Monday, 24 May 2010


Director: Jan Troell
Running time: 106 mins (approx)
Certificate (UK): 15

SWEDISH TITLE: ‘Maria Larssons eviga ögonblick’.

UK Release Date: 22nd May 2009

Watched on Sky+ Sunday 23rd May 2010.


This is an interesting Swedish film about a woman, Maria Larsson, who lived in the early twentieth century in Malmo. The film is based on true events and is in Swedish with subtitles, so if you’re not into reading subtitles you’d probably better stop reading now. Before I tell you what I think of it, I’ll give you a short synopsis.

We begin in 1907 where Maria, her husband Sigfrid and their three children are living in Malmo. Sigfrid, or Siggi to his friends, works on the docks and, when he’s had a drink, he is prone to hit his wife and the children. Maria pleads with him to stop drinking, which he does for a while and then he’s back into the same routine. One day Maria finds a camera and, because money is short, she decides to take to a photographic studio to see if she can sell it. The owner, Mr Petersen, takes pity on her and, rather than buying the camera, he shows her how to use it. She takes her pictures back to the shop and Mr Petersen helps her develop them. He is impressed and gives her developing chemicals and photographic paper so she can continue. Mr Larsson by now is having a hard time at the docks, Socialism is spreading across Europe and a strike is called. Maria continues to take photographs on and off and after the outbreak of World War One, one is chosen to be printed in the newspaper. As time passes the family grows larger and Siggi begins to have affairs with other women, but Maria stays with despite all his bad ways.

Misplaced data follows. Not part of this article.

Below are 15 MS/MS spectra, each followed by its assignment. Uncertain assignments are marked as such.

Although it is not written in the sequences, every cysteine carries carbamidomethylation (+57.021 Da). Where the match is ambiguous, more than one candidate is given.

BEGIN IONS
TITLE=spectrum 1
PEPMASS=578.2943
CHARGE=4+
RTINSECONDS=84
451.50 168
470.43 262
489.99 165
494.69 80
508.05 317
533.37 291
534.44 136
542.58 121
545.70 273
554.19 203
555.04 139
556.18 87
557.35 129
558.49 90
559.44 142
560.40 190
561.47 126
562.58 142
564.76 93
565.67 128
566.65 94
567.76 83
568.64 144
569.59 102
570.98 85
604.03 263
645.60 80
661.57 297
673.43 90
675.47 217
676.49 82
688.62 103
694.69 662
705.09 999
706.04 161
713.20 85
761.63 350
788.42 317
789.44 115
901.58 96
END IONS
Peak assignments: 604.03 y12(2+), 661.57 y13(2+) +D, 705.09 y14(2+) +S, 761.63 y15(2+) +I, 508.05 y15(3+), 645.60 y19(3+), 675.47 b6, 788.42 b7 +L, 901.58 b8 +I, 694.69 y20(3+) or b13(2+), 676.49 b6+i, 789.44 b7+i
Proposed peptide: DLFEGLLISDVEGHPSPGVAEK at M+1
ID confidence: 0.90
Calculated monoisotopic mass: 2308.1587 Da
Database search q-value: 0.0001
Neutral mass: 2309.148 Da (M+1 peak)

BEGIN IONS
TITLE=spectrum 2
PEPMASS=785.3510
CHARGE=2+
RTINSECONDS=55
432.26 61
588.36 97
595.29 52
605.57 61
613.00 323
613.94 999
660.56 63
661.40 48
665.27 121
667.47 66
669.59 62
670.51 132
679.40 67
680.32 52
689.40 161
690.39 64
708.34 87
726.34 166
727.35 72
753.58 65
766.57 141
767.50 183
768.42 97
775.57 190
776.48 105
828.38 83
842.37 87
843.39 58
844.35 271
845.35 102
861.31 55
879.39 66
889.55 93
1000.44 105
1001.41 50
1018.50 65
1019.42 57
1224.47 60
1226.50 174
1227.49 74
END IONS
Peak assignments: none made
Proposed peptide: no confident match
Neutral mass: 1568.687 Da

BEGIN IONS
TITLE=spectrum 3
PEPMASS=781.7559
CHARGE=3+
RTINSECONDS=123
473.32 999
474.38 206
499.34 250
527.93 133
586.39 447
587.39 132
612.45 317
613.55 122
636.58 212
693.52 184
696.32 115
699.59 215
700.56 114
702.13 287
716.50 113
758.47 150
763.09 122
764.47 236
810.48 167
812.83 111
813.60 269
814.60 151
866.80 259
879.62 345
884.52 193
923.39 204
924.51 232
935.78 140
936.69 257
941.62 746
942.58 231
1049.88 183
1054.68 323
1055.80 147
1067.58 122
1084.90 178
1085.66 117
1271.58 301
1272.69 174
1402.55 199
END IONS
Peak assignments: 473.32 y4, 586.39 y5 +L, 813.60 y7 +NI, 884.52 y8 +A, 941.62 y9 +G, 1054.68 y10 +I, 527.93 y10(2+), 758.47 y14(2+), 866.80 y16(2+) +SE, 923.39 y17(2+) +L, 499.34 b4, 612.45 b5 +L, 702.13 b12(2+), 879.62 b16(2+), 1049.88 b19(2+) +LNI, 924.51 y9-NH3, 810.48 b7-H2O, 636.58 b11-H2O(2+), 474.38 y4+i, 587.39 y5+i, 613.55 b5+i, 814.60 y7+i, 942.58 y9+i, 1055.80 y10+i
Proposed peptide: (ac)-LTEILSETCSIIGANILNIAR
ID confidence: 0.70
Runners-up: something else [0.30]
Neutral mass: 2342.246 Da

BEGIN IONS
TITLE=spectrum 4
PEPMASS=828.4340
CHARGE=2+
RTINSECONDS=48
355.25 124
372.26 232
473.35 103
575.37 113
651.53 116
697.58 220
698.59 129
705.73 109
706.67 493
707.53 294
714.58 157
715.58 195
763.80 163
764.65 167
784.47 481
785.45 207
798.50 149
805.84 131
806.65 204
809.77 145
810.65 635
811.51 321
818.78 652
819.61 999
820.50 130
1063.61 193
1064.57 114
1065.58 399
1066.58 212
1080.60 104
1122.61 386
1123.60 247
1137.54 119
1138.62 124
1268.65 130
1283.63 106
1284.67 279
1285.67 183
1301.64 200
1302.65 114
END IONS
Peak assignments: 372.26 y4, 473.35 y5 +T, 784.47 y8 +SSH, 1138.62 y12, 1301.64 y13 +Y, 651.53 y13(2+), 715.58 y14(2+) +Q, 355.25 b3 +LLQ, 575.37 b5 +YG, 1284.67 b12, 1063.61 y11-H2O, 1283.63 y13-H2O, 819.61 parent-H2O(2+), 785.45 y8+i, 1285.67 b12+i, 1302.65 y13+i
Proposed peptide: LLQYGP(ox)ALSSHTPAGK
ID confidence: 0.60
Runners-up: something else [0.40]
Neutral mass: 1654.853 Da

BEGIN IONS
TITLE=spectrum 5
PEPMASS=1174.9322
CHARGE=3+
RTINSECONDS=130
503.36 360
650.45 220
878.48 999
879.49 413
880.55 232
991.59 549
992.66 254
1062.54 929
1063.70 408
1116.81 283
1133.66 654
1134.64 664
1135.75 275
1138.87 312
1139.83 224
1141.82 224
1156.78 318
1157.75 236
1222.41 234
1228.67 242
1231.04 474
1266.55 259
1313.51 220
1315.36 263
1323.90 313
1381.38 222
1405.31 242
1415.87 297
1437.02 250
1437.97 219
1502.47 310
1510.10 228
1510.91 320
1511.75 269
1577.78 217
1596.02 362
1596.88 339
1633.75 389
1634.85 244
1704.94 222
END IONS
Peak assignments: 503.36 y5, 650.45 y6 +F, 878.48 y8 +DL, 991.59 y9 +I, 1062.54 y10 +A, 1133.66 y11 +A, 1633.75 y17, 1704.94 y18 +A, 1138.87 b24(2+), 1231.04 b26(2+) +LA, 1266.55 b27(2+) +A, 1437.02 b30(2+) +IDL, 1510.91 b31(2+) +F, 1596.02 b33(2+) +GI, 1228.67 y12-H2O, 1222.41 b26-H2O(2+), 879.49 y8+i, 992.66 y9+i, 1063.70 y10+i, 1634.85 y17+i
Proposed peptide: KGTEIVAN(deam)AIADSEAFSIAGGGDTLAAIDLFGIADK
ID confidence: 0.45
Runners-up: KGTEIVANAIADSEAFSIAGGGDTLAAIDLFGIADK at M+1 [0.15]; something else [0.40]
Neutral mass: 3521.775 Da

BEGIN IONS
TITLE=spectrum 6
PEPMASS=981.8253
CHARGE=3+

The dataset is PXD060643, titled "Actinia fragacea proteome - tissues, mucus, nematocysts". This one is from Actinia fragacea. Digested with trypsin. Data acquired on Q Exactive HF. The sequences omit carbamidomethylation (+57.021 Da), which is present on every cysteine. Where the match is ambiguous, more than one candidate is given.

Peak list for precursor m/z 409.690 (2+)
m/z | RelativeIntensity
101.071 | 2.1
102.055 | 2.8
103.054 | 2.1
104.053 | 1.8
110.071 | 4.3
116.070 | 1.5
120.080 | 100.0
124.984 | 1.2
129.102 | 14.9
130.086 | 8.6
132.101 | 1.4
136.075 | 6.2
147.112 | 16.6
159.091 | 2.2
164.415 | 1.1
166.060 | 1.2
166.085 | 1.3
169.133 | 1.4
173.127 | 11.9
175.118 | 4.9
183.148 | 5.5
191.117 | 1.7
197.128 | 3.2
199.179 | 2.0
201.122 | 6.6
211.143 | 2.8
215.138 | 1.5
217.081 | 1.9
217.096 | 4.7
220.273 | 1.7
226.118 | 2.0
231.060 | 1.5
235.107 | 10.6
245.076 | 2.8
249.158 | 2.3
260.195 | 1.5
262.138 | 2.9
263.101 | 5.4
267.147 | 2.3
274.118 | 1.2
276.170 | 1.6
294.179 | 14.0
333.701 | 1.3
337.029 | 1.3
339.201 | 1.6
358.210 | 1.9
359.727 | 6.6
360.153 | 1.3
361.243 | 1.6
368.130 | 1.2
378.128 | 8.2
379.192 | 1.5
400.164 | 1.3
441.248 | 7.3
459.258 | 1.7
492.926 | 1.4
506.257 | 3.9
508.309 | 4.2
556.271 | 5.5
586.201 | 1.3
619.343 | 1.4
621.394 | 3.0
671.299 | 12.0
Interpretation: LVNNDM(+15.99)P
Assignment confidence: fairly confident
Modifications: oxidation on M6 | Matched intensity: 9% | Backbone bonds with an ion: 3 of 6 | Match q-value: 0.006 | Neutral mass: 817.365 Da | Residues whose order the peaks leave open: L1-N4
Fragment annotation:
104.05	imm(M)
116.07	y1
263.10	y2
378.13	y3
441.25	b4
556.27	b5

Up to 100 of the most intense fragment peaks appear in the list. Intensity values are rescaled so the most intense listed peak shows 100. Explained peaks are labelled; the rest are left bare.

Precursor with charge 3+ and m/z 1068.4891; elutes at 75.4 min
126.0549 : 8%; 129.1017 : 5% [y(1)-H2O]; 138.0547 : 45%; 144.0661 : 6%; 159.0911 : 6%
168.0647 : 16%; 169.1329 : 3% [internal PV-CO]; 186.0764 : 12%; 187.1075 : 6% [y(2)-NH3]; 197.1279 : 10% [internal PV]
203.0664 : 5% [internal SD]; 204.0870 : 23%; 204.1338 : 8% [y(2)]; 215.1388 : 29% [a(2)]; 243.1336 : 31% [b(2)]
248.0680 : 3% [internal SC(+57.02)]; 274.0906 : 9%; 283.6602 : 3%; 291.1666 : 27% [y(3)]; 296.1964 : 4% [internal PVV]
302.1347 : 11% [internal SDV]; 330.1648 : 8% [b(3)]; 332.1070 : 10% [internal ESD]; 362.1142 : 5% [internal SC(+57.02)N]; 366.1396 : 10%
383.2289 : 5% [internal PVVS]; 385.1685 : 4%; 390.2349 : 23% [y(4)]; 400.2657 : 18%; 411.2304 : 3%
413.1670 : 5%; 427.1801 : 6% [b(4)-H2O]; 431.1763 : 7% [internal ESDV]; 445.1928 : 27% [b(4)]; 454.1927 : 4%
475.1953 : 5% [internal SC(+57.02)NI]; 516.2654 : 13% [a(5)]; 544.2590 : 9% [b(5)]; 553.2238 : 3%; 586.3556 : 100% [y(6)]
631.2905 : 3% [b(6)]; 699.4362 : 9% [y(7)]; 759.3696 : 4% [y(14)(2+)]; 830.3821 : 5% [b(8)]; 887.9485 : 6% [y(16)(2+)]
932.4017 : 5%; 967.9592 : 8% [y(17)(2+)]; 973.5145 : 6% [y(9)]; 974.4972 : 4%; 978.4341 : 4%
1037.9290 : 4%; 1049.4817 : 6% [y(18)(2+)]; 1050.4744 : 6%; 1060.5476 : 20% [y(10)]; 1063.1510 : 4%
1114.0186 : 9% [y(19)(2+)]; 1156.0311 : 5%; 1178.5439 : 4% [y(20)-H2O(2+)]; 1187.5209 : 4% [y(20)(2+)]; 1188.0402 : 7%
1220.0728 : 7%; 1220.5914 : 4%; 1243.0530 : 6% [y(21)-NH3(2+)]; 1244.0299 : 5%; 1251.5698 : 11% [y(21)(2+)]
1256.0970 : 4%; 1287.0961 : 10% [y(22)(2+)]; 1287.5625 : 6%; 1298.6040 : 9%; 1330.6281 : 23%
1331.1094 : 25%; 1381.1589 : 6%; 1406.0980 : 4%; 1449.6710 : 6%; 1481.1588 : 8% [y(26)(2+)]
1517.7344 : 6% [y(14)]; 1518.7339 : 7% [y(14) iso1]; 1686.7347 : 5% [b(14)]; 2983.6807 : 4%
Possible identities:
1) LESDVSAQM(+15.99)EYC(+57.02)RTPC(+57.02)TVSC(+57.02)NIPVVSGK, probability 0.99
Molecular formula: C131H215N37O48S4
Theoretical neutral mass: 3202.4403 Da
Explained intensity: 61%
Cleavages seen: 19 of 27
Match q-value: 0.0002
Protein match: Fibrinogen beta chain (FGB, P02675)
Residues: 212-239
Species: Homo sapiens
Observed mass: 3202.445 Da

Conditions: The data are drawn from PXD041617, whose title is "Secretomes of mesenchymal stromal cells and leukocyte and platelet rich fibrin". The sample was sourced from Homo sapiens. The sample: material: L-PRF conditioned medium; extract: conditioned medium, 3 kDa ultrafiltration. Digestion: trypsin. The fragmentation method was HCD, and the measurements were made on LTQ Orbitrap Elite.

The story is narrated by her eldest daughter, Maja, whose perspective gives the film an interesting narrative. A well made film which, if slowly paced, gives an insight into life in Sweden around the turn of the twentieth century. Decent performances from all of the main cast: Maria Heiskanen as Maria Larsson, Mikael Persbrandt as Sigfrid Larsson, Jesper Christensen as Sebastian Pedersen and Callin Öhrvall as Maja Larsson (age 15-22).

I quite enjoyed this film, although it has a slow pace, but you’re never quite sure what will happen next. I have seen some of Maria Larsson’s work on various TV shows about photography and she certainly had an eye for it. In the end it’s quite a touching story about a woman torn between her passion for photography and her love of her family. Just one comment about the subtitles, why do the people who put subtitles on films insist on keeping to just one colour, sometimes the background is the same colour as the text and it’s impossible to read! (OK, rant over) Over all, recommended for those that can deal with the subtitles.

My score: 7.3/10

IMDb Site:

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